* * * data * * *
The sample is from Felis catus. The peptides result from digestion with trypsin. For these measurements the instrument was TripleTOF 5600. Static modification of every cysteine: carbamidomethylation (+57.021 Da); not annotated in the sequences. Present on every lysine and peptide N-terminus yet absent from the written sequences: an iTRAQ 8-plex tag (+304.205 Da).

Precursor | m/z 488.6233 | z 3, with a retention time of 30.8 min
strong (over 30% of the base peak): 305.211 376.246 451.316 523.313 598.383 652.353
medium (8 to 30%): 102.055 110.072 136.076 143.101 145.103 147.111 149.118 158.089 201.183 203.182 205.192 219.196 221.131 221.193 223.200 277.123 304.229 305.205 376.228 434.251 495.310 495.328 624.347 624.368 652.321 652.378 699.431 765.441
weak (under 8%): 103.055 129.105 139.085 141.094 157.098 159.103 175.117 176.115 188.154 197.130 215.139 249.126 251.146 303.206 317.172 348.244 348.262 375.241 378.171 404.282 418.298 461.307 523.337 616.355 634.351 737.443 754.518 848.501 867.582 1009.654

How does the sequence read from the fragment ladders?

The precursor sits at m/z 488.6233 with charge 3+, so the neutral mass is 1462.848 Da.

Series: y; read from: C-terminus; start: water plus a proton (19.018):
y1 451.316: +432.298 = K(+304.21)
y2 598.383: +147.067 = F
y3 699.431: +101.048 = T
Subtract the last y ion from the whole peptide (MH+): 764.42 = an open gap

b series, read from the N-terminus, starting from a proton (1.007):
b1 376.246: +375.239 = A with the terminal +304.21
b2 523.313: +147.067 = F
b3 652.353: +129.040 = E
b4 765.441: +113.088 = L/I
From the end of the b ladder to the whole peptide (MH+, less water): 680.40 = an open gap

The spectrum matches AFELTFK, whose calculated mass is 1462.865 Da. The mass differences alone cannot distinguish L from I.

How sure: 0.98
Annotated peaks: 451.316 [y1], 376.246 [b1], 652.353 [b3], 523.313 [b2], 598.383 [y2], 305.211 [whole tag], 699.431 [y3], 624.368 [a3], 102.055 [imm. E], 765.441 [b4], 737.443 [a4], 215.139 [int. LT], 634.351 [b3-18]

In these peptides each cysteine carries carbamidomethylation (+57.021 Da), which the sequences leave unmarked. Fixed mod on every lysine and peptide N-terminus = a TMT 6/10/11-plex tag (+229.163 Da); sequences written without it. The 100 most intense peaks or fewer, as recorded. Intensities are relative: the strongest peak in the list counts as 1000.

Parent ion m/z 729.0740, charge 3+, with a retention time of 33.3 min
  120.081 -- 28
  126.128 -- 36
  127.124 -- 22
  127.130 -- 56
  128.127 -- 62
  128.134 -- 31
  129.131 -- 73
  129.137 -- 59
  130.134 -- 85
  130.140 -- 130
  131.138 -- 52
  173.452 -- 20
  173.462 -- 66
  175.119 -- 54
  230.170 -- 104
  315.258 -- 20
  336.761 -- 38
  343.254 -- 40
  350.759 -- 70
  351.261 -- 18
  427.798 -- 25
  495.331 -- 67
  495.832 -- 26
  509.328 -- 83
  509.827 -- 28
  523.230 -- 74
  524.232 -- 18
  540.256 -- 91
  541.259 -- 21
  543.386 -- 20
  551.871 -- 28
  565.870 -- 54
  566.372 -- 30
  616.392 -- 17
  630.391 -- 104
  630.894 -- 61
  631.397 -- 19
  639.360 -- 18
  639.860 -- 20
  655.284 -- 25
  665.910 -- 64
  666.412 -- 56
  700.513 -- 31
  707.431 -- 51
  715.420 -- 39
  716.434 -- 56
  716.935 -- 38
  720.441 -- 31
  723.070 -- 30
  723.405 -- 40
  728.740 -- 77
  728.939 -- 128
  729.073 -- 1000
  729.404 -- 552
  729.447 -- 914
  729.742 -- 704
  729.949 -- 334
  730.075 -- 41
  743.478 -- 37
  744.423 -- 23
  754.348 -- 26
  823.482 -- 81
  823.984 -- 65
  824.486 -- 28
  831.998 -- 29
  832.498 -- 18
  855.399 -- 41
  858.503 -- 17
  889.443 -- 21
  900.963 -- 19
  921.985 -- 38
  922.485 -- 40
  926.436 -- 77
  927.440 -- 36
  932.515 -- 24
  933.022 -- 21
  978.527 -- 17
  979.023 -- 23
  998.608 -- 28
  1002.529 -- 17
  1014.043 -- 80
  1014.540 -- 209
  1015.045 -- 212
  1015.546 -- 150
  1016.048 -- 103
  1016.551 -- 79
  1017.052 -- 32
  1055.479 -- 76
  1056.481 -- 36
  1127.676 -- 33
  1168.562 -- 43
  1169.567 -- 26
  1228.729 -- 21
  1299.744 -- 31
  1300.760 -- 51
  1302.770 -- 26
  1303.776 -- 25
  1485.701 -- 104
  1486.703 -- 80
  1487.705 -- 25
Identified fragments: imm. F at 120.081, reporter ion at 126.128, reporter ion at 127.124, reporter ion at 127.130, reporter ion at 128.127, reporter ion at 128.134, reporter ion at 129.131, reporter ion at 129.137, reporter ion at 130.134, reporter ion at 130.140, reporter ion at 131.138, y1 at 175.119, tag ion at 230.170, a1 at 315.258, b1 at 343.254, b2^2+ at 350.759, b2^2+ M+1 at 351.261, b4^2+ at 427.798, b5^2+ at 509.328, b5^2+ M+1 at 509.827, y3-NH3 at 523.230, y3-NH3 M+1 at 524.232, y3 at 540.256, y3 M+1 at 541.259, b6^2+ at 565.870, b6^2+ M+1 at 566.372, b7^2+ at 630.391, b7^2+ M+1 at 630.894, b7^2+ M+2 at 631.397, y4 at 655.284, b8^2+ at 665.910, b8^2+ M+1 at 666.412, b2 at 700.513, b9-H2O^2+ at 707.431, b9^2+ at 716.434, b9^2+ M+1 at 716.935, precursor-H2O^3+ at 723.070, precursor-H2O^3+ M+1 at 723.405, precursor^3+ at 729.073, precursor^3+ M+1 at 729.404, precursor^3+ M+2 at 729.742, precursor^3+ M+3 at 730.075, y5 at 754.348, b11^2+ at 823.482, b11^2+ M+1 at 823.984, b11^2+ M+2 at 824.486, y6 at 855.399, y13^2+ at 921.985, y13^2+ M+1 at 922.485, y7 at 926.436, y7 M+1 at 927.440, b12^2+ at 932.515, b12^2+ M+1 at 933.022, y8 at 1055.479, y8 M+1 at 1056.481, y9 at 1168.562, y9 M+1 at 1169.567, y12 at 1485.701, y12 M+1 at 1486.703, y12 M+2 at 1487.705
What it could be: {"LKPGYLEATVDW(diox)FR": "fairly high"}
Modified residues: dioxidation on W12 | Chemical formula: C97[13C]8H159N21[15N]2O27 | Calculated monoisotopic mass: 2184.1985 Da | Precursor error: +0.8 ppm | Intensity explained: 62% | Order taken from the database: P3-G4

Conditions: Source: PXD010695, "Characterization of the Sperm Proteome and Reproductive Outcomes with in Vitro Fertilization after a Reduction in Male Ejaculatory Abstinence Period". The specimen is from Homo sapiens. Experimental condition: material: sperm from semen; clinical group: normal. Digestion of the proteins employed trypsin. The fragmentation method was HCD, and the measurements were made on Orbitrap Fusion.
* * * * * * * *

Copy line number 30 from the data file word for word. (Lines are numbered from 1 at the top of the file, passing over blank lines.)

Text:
  129.131 -- 73